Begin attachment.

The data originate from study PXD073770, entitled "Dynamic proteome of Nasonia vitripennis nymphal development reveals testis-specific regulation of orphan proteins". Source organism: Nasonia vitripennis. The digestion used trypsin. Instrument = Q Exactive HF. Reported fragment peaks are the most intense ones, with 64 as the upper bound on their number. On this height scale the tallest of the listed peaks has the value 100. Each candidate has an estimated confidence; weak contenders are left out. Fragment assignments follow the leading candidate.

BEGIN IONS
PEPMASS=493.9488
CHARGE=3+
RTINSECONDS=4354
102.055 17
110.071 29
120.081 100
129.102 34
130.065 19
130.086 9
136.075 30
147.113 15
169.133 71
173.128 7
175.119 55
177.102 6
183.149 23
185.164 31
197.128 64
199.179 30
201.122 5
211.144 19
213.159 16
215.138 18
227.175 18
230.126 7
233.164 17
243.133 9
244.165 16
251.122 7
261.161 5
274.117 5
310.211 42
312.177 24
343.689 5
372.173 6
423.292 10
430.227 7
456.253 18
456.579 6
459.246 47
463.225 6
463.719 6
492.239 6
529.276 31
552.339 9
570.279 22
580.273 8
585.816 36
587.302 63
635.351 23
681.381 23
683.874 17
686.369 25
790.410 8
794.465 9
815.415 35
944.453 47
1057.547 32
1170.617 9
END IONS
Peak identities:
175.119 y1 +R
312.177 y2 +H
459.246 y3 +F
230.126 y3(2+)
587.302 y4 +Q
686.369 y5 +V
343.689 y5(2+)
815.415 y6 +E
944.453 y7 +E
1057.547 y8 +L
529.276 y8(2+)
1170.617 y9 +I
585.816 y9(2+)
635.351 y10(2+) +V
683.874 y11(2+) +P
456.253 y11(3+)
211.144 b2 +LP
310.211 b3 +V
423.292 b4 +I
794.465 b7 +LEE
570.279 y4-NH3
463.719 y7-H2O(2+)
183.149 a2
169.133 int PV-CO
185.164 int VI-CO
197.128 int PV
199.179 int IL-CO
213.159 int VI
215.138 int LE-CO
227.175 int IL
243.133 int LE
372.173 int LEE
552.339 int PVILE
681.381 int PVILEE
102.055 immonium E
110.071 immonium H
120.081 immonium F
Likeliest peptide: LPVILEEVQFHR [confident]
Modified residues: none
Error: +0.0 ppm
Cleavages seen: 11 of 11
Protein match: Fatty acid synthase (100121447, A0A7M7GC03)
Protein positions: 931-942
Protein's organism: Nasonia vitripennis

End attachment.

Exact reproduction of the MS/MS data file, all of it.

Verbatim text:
The data originate from study PXD073770, entitled "Dynamic proteome of Nasonia vitripennis nymphal development reveals testis-specific regulation of orphan proteins". Source organism: Nasonia vitripennis. The digestion used trypsin. Instrument = Q Exactive HF. Reported fragment peaks are the most intense ones, with 64 as the upper bound on their number. On this height scale the tallest of the listed peaks has the value 100. Each candidate has an estimated confidence; weak contenders are left out. Fragment assignments follow the leading candidate.

BEGIN IONS
PEPMASS=493.9488
CHARGE=3+
RTINSECONDS=4354
102.055 17
110.071 29
120.081 100
129.102 34
130.065 19
130.086 9
136.075 30
147.113 15
169.133 71
173.128 7
175.119 55
177.102 6
183.149 23
185.164 31
197.128 64
199.179 30
201.122 5
211.144 19
213.159 16
215.138 18
227.175 18
230.126 7
233.164 17
243.133 9
244.165 16
251.122 7
261.161 5
274.117 5
310.211 42
312.177 24
343.689 5
372.173 6
423.292 10
430.227 7
456.253 18
456.579 6
459.246 47
463.225 6
463.719 6
492.239 6
529.276 31
552.339 9
570.279 22
580.273 8
585.816 36
587.302 63
635.351 23
681.381 23
683.874 17
686.369 25
790.410 8
794.465 9
815.415 35
944.453 47
1057.547 32
1170.617 9
END IONS
Peak identities:
175.119 y1 +R
312.177 y2 +H
459.246 y3 +F
230.126 y3(2+)
587.302 y4 +Q
686.369 y5 +V
343.689 y5(2+)
815.415 y6 +E
944.453 y7 +E
1057.547 y8 +L
529.276 y8(2+)
1170.617 y9 +I
585.816 y9(2+)
635.351 y10(2+) +V
683.874 y11(2+) +P
456.253 y11(3+)
211.144 b2 +LP
310.211 b3 +V
423.292 b4 +I
794.465 b7 +LEE
570.279 y4-NH3
463.719 y7-H2O(2+)
183.149 a2
169.133 int PV-CO
185.164 int VI-CO
197.128 int PV
199.179 int IL-CO
213.159 int VI
215.138 int LE-CO
227.175 int IL
243.133 int LE
372.173 int LEE
552.339 int PVILE
681.381 int PVILEE
102.055 immonium E
110.071 immonium H
120.081 immonium F
Likeliest peptide: LPVILEEVQFHR [confident]
Modified residues: none
Error: +0.0 ppm
Cleavages seen: 11 of 11
Protein match: Fatty acid synthase (100121447, A0A7M7GC03)
Protein positions: 931-942
Protein's organism: Nasonia vitripennis